Ocean News

Getting to know whale sharks in the Galapagos

By Galapagos Whale Shark Project, 5th October 2021

The Galapagos Whale Shark Project (GWSP), co-founded by Dr Alex Hearn and Jonathan R Green, has been working to understand better the movement ecology and reproductive biology of female whale sharks sighted in the Galapagos. Since the beginning of the project, a decade ago, scientists from the GWSP have carried out ground-breaking science for the conservation of this endangered species, working in collaboration with multiple organizations and expert scientists from around the world.

This year, the team from GWSP, the Galapagos National Park Directorate, and the Georgia Aquarium embarked upon their second annual expedition to Darwin Island. The goal was to carry out fieldwork on a unique group of whale sharks that have been sighted, passing by seasonally in the far northern region of the Galapagos Archipelago.

Photo © Jonathan Green

Impacted by the continued COVID-19 pandemic travel and global collaboration protocols, the team was reduced to five members from the abovementioned organizations. During a seven-day work period, they carried out various field methods to gather data that will continue to shed light on the remaining mysteries of this species.

  • Photo-ID and satellite tagging provides information of estimates on population size, residency indexes, mortality and allows for both passive and active tracking of the animals, respectively. The satellite tagging also provides information on the activities.
  • Animal-bourne video cameras allow a visual insight of their movements underwater and any possible interactions with other individuals in areas not easily observed by the human eye; while also avoiding any change in behaviour from human presence. The camera also has inbuilt accelerometers, which allow fine-scale resolution data collection of their movements in different planes during various activities such as foraging, navigating, diving, and more.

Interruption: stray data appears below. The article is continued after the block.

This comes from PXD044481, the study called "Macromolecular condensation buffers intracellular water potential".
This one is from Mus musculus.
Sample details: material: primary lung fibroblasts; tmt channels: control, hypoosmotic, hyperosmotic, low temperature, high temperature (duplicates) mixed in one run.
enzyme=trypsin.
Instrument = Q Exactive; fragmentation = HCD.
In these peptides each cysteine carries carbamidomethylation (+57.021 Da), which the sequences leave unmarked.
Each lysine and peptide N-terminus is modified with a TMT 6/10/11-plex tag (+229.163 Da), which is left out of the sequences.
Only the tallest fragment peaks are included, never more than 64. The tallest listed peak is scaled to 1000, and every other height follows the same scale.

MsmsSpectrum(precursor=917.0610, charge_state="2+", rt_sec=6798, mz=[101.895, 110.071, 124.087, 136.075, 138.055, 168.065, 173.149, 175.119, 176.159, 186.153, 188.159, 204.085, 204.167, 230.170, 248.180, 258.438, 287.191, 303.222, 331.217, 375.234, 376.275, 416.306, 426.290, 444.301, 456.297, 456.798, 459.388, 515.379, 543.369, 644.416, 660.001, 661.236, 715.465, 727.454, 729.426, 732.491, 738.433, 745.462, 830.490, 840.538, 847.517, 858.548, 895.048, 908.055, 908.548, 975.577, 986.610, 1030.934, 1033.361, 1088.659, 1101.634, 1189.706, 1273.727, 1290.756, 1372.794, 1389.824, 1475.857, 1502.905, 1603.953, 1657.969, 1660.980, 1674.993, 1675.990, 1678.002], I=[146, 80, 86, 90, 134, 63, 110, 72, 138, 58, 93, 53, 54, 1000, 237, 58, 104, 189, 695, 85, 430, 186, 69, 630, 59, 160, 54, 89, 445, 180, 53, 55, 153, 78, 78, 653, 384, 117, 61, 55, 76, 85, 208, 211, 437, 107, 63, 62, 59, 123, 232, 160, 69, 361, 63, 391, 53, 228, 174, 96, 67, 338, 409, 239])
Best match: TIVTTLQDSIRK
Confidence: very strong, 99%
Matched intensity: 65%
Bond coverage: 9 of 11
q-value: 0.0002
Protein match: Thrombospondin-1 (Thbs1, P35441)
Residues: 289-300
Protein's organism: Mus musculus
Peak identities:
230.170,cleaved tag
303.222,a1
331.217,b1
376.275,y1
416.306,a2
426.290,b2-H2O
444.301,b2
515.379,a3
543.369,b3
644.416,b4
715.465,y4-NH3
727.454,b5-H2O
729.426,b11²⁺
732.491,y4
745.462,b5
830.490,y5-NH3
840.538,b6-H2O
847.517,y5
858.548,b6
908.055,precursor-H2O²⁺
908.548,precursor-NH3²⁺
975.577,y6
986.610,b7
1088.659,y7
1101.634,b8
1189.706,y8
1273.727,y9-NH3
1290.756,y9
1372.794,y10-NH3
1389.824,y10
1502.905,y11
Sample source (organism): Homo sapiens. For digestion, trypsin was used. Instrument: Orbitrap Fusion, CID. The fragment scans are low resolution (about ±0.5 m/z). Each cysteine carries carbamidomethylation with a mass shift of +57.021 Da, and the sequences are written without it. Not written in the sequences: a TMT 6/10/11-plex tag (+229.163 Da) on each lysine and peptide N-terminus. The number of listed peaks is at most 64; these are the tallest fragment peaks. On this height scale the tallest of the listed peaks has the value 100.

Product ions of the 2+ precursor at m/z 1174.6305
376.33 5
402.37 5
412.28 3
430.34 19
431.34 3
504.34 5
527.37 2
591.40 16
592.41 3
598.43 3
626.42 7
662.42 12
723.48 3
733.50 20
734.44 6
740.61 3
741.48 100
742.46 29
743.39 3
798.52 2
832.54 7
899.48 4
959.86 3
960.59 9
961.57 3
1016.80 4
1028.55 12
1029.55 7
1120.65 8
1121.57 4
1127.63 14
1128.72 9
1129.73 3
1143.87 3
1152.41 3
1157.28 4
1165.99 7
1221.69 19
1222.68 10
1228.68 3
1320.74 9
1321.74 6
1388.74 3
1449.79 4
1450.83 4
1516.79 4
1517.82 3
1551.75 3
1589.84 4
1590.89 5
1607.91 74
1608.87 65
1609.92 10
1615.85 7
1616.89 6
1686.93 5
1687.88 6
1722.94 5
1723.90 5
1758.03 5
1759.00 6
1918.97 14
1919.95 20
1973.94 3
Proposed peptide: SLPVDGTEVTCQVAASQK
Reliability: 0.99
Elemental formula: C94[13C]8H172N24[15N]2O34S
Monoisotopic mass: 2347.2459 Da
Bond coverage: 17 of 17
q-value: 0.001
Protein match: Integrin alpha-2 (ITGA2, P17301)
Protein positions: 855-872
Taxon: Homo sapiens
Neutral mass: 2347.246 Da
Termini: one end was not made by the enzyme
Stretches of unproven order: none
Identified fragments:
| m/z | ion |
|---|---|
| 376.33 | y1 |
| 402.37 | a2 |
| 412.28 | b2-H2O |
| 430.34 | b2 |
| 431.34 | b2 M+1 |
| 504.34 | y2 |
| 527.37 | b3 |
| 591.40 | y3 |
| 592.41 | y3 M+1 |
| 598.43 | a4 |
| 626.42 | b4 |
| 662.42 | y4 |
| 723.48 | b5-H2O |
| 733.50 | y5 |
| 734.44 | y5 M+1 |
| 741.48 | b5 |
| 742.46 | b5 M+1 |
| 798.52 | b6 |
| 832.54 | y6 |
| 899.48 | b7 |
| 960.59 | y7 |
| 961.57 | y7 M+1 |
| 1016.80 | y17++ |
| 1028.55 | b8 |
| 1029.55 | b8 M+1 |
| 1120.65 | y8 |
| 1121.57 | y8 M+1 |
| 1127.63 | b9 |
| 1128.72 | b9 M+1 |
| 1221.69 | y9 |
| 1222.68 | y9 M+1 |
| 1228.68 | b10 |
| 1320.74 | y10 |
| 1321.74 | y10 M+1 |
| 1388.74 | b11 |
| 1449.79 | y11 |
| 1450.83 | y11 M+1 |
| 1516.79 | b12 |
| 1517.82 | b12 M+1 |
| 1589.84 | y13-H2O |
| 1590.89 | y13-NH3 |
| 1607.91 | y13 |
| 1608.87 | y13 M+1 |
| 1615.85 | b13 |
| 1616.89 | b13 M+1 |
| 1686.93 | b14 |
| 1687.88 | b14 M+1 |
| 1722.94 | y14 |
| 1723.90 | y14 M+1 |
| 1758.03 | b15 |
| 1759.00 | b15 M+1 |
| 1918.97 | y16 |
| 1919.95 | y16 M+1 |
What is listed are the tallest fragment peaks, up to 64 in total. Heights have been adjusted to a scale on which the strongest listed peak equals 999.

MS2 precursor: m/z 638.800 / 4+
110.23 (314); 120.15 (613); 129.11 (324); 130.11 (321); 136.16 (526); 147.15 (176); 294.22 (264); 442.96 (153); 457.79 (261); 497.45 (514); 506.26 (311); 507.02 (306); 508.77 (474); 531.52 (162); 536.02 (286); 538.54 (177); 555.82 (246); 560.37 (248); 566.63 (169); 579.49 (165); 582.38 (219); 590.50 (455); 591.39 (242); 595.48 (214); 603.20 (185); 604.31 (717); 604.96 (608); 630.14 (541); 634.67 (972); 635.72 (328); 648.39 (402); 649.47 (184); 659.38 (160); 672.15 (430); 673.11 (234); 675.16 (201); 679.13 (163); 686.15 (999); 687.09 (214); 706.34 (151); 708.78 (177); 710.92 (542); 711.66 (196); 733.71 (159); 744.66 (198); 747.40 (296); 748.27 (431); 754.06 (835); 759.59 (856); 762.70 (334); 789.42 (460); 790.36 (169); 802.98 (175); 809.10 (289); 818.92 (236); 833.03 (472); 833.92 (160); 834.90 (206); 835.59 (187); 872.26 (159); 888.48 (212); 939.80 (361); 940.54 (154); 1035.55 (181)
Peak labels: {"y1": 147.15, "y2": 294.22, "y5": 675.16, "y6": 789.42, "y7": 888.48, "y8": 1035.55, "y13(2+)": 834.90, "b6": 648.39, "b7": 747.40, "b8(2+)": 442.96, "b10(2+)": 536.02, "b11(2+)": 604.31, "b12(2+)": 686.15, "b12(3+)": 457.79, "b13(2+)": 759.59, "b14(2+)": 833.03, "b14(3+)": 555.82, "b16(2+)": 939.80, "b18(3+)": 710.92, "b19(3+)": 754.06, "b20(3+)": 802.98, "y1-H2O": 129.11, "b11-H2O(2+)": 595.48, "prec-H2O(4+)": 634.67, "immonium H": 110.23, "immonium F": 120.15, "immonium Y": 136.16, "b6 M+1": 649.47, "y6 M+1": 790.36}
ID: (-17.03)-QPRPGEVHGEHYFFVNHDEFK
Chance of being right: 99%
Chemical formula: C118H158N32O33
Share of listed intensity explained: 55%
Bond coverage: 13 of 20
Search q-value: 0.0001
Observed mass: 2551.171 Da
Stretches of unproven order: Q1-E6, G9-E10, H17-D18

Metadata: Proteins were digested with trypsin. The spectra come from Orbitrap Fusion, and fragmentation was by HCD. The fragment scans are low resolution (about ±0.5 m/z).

• Microbiome samples serve for innovative research which is looking at the role of body-associated microbiomes in determining elasmobranch health and how the unique microbiome might be involved in host immunity, nutrition, disease, and waste-processing.


Photo © Jonathan Green

This year the Galapagos Whale Shark Project team reports a low frequency of whale shark sightings which are likely influenced by the fluctuation of sea surface temperatures (SSTs) due to climatic patterns such as the warming of waters with El Niño Southern Oscillation (ENSO) and the cooling counter-event of La Niña. Specifically, in 2021 NOAA reports a neutral climate state with “near to below average” SSTs with a 70-80% chance of La Niña during the northern hemisphere winter 2021-22.

‘The lower SSTs in April and May brought early sightings of whale sharks, but in June and July temperatures again rose with a corresponding decrease in numbers and frequency of sightings from reports from the dive Masters, visiting divers, [and our team].’
–       Jonathan R Green

Photo © Jonathan Green

With climate change, it is predicted that the Oceanic phenomena’s such as El Niño and la Niña will occur with higher frequencies. Thus, this will probably affect the regularity with which whale sharks will be sighted in their known aggregation locations. The shift in seasonal sightings and possibly also the location of sightings makes it more complicated to apply proper management measures for the conservation of this species. The impact of climate change on this species is uncertain and is being considered in current and future studies.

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